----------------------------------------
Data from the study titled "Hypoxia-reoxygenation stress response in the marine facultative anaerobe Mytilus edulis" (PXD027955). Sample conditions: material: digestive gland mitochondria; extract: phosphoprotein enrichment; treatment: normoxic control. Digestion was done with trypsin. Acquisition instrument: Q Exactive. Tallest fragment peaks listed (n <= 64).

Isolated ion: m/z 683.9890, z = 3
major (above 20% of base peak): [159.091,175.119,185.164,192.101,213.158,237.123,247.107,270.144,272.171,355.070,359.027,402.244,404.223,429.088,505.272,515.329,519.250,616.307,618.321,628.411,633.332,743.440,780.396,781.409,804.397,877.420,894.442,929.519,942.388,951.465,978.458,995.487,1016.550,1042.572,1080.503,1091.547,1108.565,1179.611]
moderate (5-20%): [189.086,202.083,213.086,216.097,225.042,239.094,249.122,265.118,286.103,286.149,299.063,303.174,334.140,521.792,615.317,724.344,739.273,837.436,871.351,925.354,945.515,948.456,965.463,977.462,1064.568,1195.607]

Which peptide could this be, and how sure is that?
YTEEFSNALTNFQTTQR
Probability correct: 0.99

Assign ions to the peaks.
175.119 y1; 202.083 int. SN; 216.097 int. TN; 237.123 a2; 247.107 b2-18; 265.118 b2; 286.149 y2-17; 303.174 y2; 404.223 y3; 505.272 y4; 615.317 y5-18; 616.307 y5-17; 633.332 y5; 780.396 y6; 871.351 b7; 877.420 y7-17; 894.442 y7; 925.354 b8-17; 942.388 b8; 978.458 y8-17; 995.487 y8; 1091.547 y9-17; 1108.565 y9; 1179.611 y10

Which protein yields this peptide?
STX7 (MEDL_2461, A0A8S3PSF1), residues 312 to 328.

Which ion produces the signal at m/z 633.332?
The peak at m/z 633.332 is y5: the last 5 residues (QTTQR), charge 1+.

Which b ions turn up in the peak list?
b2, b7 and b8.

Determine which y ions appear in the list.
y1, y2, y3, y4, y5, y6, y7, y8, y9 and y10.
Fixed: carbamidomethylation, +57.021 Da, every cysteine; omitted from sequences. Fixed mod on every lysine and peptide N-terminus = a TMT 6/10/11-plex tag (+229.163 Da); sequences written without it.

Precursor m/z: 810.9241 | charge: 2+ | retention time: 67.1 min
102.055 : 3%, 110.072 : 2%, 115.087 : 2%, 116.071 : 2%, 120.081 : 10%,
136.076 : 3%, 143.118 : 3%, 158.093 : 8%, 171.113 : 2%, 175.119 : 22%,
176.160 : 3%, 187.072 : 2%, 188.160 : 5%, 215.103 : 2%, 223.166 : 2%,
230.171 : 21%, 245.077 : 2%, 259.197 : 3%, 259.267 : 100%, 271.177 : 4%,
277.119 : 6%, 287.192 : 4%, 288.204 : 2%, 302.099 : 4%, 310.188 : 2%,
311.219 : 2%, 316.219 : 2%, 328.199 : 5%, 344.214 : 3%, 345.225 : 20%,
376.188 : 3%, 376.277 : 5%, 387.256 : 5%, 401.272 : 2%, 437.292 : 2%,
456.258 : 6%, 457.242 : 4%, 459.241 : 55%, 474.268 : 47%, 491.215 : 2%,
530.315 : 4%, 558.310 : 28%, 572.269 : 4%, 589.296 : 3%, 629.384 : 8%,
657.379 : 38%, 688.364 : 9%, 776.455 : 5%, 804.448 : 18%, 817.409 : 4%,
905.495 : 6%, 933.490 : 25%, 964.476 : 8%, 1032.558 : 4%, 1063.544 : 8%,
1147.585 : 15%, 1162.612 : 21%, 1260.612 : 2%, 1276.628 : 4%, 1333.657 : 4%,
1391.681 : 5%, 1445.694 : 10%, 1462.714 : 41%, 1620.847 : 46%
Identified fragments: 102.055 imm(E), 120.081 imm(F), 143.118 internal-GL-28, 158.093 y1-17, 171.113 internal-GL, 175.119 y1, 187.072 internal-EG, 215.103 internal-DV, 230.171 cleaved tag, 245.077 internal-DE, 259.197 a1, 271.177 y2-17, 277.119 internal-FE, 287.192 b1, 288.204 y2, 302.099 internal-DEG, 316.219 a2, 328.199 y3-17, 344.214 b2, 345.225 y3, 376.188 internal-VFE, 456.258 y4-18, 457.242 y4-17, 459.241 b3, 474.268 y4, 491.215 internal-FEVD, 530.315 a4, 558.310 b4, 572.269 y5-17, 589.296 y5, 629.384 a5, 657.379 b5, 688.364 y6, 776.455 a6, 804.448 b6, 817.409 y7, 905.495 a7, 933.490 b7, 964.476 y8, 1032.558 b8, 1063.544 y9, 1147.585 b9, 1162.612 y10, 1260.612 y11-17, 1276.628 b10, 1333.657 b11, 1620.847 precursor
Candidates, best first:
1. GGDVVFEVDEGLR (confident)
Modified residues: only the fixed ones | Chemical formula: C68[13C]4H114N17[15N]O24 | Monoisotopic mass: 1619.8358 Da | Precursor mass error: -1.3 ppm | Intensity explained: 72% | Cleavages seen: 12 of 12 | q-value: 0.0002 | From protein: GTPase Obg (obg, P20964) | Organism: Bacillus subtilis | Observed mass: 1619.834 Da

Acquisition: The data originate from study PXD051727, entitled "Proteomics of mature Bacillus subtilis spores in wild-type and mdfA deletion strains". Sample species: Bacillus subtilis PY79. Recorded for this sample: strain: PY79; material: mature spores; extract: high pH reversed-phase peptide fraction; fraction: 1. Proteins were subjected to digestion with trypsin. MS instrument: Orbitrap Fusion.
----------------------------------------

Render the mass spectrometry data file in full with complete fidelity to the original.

Data from the study titled "Hypoxia-reoxygenation stress response in the marine facultative anaerobe Mytilus edulis" (PXD027955). Sample conditions: material: digestive gland mitochondria; extract: phosphoprotein enrichment; treatment: normoxic control. Digestion was done with trypsin. Acquisition instrument: Q Exactive. Tallest fragment peaks listed (n <= 64).

Isolated ion: m/z 683.9890, z = 3
major (above 20% of base peak): [159.091,175.119,185.164,192.101,213.158,237.123,247.107,270.144,272.171,355.070,359.027,402.244,404.223,429.088,505.272,515.329,519.250,616.307,618.321,628.411,633.332,743.440,780.396,781.409,804.397,877.420,894.442,929.519,942.388,951.465,978.458,995.487,1016.550,1042.572,1080.503,1091.547,1108.565,1179.611]
moderate (5-20%): [189.086,202.083,213.086,216.097,225.042,239.094,249.122,265.118,286.103,286.149,299.063,303.174,334.140,521.792,615.317,724.344,739.273,837.436,871.351,925.354,945.515,948.456,965.463,977.462,1064.568,1195.607]

Which peptide could this be, and how sure is that?
YTEEFSNALTNFQTTQR
Probability correct: 0.99

Assign ions to the peaks.
175.119 y1; 202.083 int. SN; 216.097 int. TN; 237.123 a2; 247.107 b2-18; 265.118 b2; 286.149 y2-17; 303.174 y2; 404.223 y3; 505.272 y4; 615.317 y5-18; 616.307 y5-17; 633.332 y5; 780.396 y6; 871.351 b7; 877.420 y7-17; 894.442 y7; 925.354 b8-17; 942.388 b8; 978.458 y8-17; 995.487 y8; 1091.547 y9-17; 1108.565 y9; 1179.611 y10

Which protein yields this peptide?
STX7 (MEDL_2461, A0A8S3PSF1), residues 312 to 328.

Which ion produces the signal at m/z 633.332?
The peak at m/z 633.332 is y5: the last 5 residues (QTTQR), charge 1+.

Which b ions turn up in the peak list?
b2, b7 and b8.

Determine which y ions appear in the list.
y1, y2, y3, y4, y5, y6, y7, y8, y9 and y10.
Fixed: carbamidomethylation, +57.021 Da, every cysteine; omitted from sequences. Fixed mod on every lysine and peptide N-terminus = a TMT 6/10/11-plex tag (+229.163 Da); sequences written without it.

Precursor m/z: 810.9241 | charge: 2+ | retention time: 67.1 min
102.055 : 3%, 110.072 : 2%, 115.087 : 2%, 116.071 : 2%, 120.081 : 10%,
136.076 : 3%, 143.118 : 3%, 158.093 : 8%, 171.113 : 2%, 175.119 : 22%,
176.160 : 3%, 187.072 : 2%, 188.160 : 5%, 215.103 : 2%, 223.166 : 2%,
230.171 : 21%, 245.077 : 2%, 259.197 : 3%, 259.267 : 100%, 271.177 : 4%,
277.119 : 6%, 287.192 : 4%, 288.204 : 2%, 302.099 : 4%, 310.188 : 2%,
311.219 : 2%, 316.219 : 2%, 328.199 : 5%, 344.214 : 3%, 345.225 : 20%,
376.188 : 3%, 376.277 : 5%, 387.256 : 5%, 401.272 : 2%, 437.292 : 2%,
456.258 : 6%, 457.242 : 4%, 459.241 : 55%, 474.268 : 47%, 491.215 : 2%,
530.315 : 4%, 558.310 : 28%, 572.269 : 4%, 589.296 : 3%, 629.384 : 8%,
657.379 : 38%, 688.364 : 9%, 776.455 : 5%, 804.448 : 18%, 817.409 : 4%,
905.495 : 6%, 933.490 : 25%, 964.476 : 8%, 1032.558 : 4%, 1063.544 : 8%,
1147.585 : 15%, 1162.612 : 21%, 1260.612 : 2%, 1276.628 : 4%, 1333.657 : 4%,
1391.681 : 5%, 1445.694 : 10%, 1462.714 : 41%, 1620.847 : 46%
Identified fragments: 102.055 imm(E), 120.081 imm(F), 143.118 internal-GL-28, 158.093 y1-17, 171.113 internal-GL, 175.119 y1, 187.072 internal-EG, 215.103 internal-DV, 230.171 cleaved tag, 245.077 internal-DE, 259.197 a1, 271.177 y2-17, 277.119 internal-FE, 287.192 b1, 288.204 y2, 302.099 internal-DEG, 316.219 a2, 328.199 y3-17, 344.214 b2, 345.225 y3, 376.188 internal-VFE, 456.258 y4-18, 457.242 y4-17, 459.241 b3, 474.268 y4, 491.215 internal-FEVD, 530.315 a4, 558.310 b4, 572.269 y5-17, 589.296 y5, 629.384 a5, 657.379 b5, 688.364 y6, 776.455 a6, 804.448 b6, 817.409 y7, 905.495 a7, 933.490 b7, 964.476 y8, 1032.558 b8, 1063.544 y9, 1147.585 b9, 1162.612 y10, 1260.612 y11-17, 1276.628 b10, 1333.657 b11, 1620.847 precursor
Candidates, best first:
1. GGDVVFEVDEGLR (confident)
Modified residues: only the fixed ones | Chemical formula: C68[13C]4H114N17[15N]O24 | Monoisotopic mass: 1619.8358 Da | Precursor mass error: -1.3 ppm | Intensity explained: 72% | Cleavages seen: 12 of 12 | q-value: 0.0002 | From protein: GTPase Obg (obg, P20964) | Organism: Bacillus subtilis | Observed mass: 1619.834 Da

Acquisition: The data originate from study PXD051727, entitled "Proteomics of mature Bacillus subtilis spores in wild-type and mdfA deletion strains". Sample species: Bacillus subtilis PY79. Recorded for this sample: strain: PY79; material: mature spores; extract: high pH reversed-phase peptide fraction; fraction: 1. Proteins were subjected to digestion with trypsin. MS instrument: Orbitrap Fusion.